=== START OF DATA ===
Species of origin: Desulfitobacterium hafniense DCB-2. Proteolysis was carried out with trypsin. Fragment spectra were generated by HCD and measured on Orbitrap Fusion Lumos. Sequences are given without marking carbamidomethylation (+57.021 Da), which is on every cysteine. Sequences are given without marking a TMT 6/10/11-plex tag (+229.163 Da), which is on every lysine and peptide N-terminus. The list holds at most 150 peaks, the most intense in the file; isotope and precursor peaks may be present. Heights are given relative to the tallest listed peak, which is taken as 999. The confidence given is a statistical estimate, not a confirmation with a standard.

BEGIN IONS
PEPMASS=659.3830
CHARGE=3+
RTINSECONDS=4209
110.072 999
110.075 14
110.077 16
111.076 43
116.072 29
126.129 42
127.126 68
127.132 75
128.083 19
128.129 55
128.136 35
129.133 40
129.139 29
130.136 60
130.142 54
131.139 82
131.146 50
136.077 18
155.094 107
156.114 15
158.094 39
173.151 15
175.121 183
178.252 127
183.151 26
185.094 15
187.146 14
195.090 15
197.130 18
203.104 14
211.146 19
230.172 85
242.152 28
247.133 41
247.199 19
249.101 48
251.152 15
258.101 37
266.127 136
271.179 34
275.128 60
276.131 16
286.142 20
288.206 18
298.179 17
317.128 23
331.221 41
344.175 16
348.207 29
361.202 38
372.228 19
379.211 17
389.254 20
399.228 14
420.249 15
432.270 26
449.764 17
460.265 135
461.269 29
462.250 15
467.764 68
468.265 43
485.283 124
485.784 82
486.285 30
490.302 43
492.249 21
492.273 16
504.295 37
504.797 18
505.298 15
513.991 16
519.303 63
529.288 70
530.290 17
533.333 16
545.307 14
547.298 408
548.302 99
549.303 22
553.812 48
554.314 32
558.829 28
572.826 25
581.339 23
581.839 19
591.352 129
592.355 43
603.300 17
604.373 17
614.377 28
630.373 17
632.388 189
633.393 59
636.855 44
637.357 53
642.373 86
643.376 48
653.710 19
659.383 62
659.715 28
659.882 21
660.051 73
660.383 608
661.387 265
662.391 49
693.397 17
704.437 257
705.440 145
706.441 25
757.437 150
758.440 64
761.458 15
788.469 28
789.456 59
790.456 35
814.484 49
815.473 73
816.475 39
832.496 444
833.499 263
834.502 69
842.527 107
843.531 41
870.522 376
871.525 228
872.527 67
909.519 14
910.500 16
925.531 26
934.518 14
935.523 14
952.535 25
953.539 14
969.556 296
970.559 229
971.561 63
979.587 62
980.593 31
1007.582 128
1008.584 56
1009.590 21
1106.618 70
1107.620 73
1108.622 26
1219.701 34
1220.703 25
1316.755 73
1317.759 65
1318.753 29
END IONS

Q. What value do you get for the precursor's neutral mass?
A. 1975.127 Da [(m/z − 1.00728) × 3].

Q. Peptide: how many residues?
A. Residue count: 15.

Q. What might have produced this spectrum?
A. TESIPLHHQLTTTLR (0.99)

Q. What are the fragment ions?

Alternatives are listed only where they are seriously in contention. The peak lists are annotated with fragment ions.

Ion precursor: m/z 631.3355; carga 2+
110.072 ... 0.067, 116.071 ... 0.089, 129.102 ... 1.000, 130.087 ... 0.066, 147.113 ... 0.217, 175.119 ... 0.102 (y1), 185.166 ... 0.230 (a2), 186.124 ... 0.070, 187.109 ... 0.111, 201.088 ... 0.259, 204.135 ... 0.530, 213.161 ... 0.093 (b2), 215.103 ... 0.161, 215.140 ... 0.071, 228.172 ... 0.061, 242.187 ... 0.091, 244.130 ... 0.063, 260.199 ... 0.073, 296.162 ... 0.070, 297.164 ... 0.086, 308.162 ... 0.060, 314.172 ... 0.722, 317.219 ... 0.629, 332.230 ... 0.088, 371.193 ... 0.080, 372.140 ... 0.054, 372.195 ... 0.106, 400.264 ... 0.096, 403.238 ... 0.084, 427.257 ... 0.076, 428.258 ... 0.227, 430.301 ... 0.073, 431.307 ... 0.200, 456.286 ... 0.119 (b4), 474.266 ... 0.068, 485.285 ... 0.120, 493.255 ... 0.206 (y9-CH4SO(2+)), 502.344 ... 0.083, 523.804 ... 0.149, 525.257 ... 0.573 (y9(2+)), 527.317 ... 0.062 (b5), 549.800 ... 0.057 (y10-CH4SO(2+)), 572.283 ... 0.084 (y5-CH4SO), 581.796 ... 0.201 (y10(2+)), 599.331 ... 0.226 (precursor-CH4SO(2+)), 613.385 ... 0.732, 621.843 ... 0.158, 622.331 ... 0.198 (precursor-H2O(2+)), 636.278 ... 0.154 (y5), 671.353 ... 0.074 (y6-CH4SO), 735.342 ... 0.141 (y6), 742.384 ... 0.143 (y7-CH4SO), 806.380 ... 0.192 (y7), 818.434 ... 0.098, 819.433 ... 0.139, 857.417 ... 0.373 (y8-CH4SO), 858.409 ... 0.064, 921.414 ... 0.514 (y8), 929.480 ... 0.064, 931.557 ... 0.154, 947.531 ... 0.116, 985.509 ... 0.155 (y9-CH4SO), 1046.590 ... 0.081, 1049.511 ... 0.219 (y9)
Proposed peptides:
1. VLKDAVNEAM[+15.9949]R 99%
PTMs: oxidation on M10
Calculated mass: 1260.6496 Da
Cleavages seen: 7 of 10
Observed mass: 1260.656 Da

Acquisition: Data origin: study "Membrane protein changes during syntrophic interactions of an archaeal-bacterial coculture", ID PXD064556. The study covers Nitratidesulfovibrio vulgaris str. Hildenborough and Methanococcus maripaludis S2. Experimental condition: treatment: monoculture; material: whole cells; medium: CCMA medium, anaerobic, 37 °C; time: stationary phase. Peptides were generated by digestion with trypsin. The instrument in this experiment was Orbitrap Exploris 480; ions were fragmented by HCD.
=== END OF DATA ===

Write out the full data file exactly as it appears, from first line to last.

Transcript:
Species of origin: Desulfitobacterium hafniense DCB-2. Proteolysis was carried out with trypsin. Fragment spectra were generated by HCD and measured on Orbitrap Fusion Lumos. Sequences are given without marking carbamidomethylation (+57.021 Da), which is on every cysteine. Sequences are given without marking a TMT 6/10/11-plex tag (+229.163 Da), which is on every lysine and peptide N-terminus. The list holds at most 150 peaks, the most intense in the file; isotope and precursor peaks may be present. Heights are given relative to the tallest listed peak, which is taken as 999. The confidence given is a statistical estimate, not a confirmation with a standard.

BEGIN IONS
PEPMASS=659.3830
CHARGE=3+
RTINSECONDS=4209
110.072 999
110.075 14
110.077 16
111.076 43
116.072 29
126.129 42
127.126 68
127.132 75
128.083 19
128.129 55
128.136 35
129.133 40
129.139 29
130.136 60
130.142 54
131.139 82
131.146 50
136.077 18
155.094 107
156.114 15
158.094 39
173.151 15
175.121 183
178.252 127
183.151 26
185.094 15
187.146 14
195.090 15
197.130 18
203.104 14
211.146 19
230.172 85
242.152 28
247.133 41
247.199 19
249.101 48
251.152 15
258.101 37
266.127 136
271.179 34
275.128 60
276.131 16
286.142 20
288.206 18
298.179 17
317.128 23
331.221 41
344.175 16
348.207 29
361.202 38
372.228 19
379.211 17
389.254 20
399.228 14
420.249 15
432.270 26
449.764 17
460.265 135
461.269 29
462.250 15
467.764 68
468.265 43
485.283 124
485.784 82
486.285 30
490.302 43
492.249 21
492.273 16
504.295 37
504.797 18
505.298 15
513.991 16
519.303 63
529.288 70
530.290 17
533.333 16
545.307 14
547.298 408
548.302 99
549.303 22
553.812 48
554.314 32
558.829 28
572.826 25
581.339 23
581.839 19
591.352 129
592.355 43
603.300 17
604.373 17
614.377 28
630.373 17
632.388 189
633.393 59
636.855 44
637.357 53
642.373 86
643.376 48
653.710 19
659.383 62
659.715 28
659.882 21
660.051 73
660.383 608
661.387 265
662.391 49
693.397 17
704.437 257
705.440 145
706.441 25
757.437 150
758.440 64
761.458 15
788.469 28
789.456 59
790.456 35
814.484 49
815.473 73
816.475 39
832.496 444
833.499 263
834.502 69
842.527 107
843.531 41
870.522 376
871.525 228
872.527 67
909.519 14
910.500 16
925.531 26
934.518 14
935.523 14
952.535 25
953.539 14
969.556 296
970.559 229
971.561 63
979.587 62
980.593 31
1007.582 128
1008.584 56
1009.590 21
1106.618 70
1107.620 73
1108.622 26
1219.701 34
1220.703 25
1316.755 73
1317.759 65
1318.753 29
END IONS

Q. What value do you get for the precursor's neutral mass?
A. 1975.127 Da [(m/z − 1.00728) × 3].

Q. Peptide: how many residues?
A. Residue count: 15.

Q. What might have produced this spectrum?
A. TESIPLHHQLTTTLR (0.99)

Q. What are the fragment ions?

Alternatives are listed only where they are seriously in contention. The peak lists are annotated with fragment ions.

Ion precursor: m/z 631.3355; carga 2+
110.072 ... 0.067, 116.071 ... 0.089, 129.102 ... 1.000, 130.087 ... 0.066, 147.113 ... 0.217, 175.119 ... 0.102 (y1), 185.166 ... 0.230 (a2), 186.124 ... 0.070, 187.109 ... 0.111, 201.088 ... 0.259, 204.135 ... 0.530, 213.161 ... 0.093 (b2), 215.103 ... 0.161, 215.140 ... 0.071, 228.172 ... 0.061, 242.187 ... 0.091, 244.130 ... 0.063, 260.199 ... 0.073, 296.162 ... 0.070, 297.164 ... 0.086, 308.162 ... 0.060, 314.172 ... 0.722, 317.219 ... 0.629, 332.230 ... 0.088, 371.193 ... 0.080, 372.140 ... 0.054, 372.195 ... 0.106, 400.264 ... 0.096, 403.238 ... 0.084, 427.257 ... 0.076, 428.258 ... 0.227, 430.301 ... 0.073, 431.307 ... 0.200, 456.286 ... 0.119 (b4), 474.266 ... 0.068, 485.285 ... 0.120, 493.255 ... 0.206 (y9-CH4SO(2+)), 502.344 ... 0.083, 523.804 ... 0.149, 525.257 ... 0.573 (y9(2+)), 527.317 ... 0.062 (b5), 549.800 ... 0.057 (y10-CH4SO(2+)), 572.283 ... 0.084 (y5-CH4SO), 581.796 ... 0.201 (y10(2+)), 599.331 ... 0.226 (precursor-CH4SO(2+)), 613.385 ... 0.732, 621.843 ... 0.158, 622.331 ... 0.198 (precursor-H2O(2+)), 636.278 ... 0.154 (y5), 671.353 ... 0.074 (y6-CH4SO), 735.342 ... 0.141 (y6), 742.384 ... 0.143 (y7-CH4SO), 806.380 ... 0.192 (y7), 818.434 ... 0.098, 819.433 ... 0.139, 857.417 ... 0.373 (y8-CH4SO), 858.409 ... 0.064, 921.414 ... 0.514 (y8), 929.480 ... 0.064, 931.557 ... 0.154, 947.531 ... 0.116, 985.509 ... 0.155 (y9-CH4SO), 1046.590 ... 0.081, 1049.511 ... 0.219 (y9)
Proposed peptides:
1. VLKDAVNEAM[+15.9949]R 99%
PTMs: oxidation on M10
Calculated mass: 1260.6496 Da
Cleavages seen: 7 of 10
Observed mass: 1260.656 Da

Acquisition: Data origin: study "Membrane protein changes during syntrophic interactions of an archaeal-bacterial coculture", ID PXD064556. The study covers Nitratidesulfovibrio vulgaris str. Hildenborough and Methanococcus maripaludis S2. Experimental condition: treatment: monoculture; material: whole cells; medium: CCMA medium, anaerobic, 37 °C; time: stationary phase. Peptides were generated by digestion with trypsin. The instrument in this experiment was Orbitrap Exploris 480; ions were fragmented by HCD.